Produced in collaboration with the Food & Environment Reporting Network.
The American Farm Bureau, with its 6 million “member families” and carefully cultivated grassroots image, talks a good game. In the pitched battle over US farm policy—with agribusiness giants on one side, and small family farmers, organic and local food advocates and environmentalists on the other—the Farm Bureau positions itself as the voice of the farmer.
“If you know agriculture in this country, it is dominated by family farms, and those are the people who come to our meetings, those are the people who set our policies,” claims Mark Maslyn, executive director of the American Farm Bureau Federation’s public policy department, a team of twenty-two registered federal lobbyists that spend more than $2 million annually on a variety of agriculture issues.
But Rolf Christen, a cattle farmer in Missouri who was at one time an enthusiastic member of his local farm bureau’s board, tells a different story.
Christen realized that the bureau’s “family farmer” talk was cheap when he sought its help battling an industrial scale hog operation with 80,000 animals just up the road from his farm in northern Missouri beginning in 1993. The waste from the facility created a sickening, eye-watering stench that seeped across the land and into the homes of Christen and his neighbors, starting what would be an epic battle against Concentrated Animal Feeding Operations (CAFOs) that continues to this day.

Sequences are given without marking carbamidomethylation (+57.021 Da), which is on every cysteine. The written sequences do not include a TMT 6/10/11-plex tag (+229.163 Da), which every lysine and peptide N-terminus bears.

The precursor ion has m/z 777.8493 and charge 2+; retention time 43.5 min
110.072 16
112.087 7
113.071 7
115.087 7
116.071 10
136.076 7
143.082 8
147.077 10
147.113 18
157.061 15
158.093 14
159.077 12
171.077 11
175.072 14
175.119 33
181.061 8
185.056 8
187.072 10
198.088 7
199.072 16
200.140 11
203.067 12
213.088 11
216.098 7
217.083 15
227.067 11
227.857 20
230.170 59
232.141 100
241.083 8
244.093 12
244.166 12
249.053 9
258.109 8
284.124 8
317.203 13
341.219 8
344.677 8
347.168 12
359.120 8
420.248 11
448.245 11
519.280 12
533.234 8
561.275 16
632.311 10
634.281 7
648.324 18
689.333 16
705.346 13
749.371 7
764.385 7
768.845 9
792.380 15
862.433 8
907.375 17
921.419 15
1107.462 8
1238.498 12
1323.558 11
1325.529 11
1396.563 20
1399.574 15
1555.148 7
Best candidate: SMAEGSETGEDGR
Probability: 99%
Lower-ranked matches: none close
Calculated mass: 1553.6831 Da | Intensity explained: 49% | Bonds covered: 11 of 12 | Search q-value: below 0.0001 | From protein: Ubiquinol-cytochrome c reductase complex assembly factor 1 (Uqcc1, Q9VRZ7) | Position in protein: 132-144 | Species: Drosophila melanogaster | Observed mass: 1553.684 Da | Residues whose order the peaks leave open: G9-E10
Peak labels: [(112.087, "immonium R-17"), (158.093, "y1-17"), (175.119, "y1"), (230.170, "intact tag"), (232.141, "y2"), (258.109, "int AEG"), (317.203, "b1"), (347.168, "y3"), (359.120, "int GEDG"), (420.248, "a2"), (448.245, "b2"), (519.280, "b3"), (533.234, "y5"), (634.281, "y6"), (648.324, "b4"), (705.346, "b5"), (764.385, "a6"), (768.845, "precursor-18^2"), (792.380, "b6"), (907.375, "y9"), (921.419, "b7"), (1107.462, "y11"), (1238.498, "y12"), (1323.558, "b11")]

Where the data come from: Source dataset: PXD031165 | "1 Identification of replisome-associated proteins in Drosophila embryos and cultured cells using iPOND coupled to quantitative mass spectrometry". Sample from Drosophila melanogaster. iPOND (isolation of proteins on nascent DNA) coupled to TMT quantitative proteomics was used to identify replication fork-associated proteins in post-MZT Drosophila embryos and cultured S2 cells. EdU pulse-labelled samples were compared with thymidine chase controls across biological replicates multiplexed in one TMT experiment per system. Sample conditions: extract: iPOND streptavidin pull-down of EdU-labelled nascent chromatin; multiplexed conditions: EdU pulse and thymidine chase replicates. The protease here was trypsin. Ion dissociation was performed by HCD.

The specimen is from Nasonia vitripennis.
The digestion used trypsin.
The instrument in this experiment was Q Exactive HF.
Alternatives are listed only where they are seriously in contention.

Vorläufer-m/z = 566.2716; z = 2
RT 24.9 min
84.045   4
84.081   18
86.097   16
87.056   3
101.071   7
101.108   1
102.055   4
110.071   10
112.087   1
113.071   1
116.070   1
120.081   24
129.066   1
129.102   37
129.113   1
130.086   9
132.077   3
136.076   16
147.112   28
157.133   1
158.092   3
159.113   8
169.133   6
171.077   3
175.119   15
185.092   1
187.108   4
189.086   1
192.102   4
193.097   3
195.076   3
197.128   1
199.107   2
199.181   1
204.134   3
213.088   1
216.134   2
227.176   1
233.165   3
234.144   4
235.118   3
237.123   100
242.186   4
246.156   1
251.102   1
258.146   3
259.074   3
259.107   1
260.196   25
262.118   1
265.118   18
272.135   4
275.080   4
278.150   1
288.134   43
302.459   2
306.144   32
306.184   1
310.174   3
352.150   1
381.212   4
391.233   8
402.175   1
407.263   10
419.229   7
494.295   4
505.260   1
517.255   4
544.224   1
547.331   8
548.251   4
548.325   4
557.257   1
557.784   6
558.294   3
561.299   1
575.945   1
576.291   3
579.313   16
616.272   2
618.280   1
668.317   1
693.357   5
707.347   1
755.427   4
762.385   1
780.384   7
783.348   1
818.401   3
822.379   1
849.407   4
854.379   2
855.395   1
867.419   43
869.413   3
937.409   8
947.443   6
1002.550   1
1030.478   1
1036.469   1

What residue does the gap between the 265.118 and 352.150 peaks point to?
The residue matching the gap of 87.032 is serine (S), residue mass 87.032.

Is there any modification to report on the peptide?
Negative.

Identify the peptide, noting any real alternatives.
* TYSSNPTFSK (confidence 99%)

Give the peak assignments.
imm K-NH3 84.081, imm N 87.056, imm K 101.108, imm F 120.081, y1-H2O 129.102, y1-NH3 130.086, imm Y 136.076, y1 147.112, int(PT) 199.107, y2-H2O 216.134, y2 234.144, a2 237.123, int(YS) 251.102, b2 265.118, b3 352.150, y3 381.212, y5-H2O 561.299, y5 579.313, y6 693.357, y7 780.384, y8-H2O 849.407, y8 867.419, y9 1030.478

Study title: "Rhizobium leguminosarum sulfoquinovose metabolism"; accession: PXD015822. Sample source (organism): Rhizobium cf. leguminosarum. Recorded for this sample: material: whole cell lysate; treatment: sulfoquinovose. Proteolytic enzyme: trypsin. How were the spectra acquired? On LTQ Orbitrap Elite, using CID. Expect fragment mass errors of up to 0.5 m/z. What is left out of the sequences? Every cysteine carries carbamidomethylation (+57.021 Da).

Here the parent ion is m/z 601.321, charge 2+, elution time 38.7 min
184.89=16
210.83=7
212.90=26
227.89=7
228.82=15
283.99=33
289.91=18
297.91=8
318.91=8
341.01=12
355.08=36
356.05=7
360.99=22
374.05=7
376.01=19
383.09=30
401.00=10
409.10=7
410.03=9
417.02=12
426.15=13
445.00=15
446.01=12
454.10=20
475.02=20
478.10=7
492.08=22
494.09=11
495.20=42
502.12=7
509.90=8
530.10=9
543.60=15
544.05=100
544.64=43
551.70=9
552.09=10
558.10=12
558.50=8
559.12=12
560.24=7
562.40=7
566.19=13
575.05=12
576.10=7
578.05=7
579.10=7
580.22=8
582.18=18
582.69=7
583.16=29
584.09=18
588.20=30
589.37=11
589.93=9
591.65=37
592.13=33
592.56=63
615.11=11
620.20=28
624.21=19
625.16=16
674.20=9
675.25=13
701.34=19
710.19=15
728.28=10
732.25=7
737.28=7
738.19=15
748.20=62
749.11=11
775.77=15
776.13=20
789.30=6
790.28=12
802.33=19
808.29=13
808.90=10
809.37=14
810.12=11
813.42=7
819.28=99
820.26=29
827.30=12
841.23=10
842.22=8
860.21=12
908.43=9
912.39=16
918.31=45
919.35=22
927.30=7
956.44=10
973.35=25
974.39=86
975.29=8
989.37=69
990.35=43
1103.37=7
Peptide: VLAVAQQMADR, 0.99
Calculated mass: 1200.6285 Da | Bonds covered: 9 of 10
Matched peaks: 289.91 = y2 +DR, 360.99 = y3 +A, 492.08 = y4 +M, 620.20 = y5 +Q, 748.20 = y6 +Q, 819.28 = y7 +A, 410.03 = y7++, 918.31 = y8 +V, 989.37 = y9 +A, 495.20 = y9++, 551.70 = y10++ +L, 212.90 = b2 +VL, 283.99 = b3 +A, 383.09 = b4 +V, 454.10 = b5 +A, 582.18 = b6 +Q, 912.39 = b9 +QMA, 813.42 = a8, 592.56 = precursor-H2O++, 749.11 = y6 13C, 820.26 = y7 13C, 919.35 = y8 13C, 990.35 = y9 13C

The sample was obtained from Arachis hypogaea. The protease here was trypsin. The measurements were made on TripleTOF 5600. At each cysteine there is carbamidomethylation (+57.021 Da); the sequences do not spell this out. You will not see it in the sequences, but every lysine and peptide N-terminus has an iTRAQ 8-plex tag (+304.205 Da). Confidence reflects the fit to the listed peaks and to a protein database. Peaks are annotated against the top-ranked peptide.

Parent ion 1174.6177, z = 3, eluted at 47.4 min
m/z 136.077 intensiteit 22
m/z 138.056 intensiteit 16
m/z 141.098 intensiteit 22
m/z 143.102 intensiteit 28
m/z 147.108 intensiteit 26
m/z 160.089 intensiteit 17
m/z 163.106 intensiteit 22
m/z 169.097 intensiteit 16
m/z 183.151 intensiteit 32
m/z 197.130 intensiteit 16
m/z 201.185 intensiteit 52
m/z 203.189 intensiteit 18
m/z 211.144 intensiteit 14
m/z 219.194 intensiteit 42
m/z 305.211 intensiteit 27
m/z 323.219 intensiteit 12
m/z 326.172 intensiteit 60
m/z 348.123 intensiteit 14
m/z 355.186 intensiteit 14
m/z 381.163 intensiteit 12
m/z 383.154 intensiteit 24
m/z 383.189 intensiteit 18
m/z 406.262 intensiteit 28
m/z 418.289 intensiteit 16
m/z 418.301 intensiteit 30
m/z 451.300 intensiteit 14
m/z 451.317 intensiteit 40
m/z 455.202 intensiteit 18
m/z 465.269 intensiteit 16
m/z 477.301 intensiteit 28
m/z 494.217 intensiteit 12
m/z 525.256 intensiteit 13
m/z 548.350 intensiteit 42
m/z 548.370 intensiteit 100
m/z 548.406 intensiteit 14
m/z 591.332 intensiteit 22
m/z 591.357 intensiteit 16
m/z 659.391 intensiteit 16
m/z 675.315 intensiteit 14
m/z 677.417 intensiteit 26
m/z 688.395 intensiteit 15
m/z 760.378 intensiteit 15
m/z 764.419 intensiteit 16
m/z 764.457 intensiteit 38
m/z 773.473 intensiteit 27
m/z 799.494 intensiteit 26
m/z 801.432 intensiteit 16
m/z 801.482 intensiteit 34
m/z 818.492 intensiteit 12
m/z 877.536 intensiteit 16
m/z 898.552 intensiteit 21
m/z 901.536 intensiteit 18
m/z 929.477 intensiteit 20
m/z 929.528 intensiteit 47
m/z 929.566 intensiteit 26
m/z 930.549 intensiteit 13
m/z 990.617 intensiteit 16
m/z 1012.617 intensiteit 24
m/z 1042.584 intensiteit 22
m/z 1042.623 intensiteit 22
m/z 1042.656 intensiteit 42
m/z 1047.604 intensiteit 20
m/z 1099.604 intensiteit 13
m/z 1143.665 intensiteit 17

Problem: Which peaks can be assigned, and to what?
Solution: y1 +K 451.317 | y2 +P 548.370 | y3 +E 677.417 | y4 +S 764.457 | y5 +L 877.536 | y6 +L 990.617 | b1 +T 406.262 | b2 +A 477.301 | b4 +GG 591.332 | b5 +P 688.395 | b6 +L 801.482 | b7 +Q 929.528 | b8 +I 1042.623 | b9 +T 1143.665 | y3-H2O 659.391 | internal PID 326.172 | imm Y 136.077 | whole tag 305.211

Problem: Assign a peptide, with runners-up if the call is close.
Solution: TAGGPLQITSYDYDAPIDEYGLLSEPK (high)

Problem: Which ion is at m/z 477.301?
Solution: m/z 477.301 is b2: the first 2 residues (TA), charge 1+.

At that time, Christen had become the leader of local resistance to the CAFO, then owned by Premium Standard Farms. He organized town meetings and lobbied elected officials to fight Premium Standard. But he hadn’t counted on also fighting his local Farm Bureau, which he had joined as a young farmer in 1983, even getting involved with state legislative issues. When it came to this fight, the Farm Bureau sided with Premium Standard and cut Christen and his small farmer friends loose.
“All of a sudden laws were changed in the state in order to make it easier for [Premium Standard], and that’s where the Farm Bureau and I quickly parted ways,” said Christen. Then, and to this day, Christen says, the “Farm Bureau has always supported the industry…and not the small farmers.”
How had this happened? Missouri had become a popular destination for the pork industry. The state produces millions of pigs a year, predominantly for Smithfield Foods, the world’s largest pork producer, which purchased Premium Standard in 2007. The rise of the factory farm has been the death knell for the small family farmer in Missouri, as it has across the country. In 1964, there were 62,000 pig farms in Missouri; as of 2007, there were about 3,000, producing roughly the same number of pigs. To these giant hog producers, who depend on the support of the Farm Bureau to keep their efficient model humming, farmers like Christen and their worries about air and water quality are little more than troublemakers.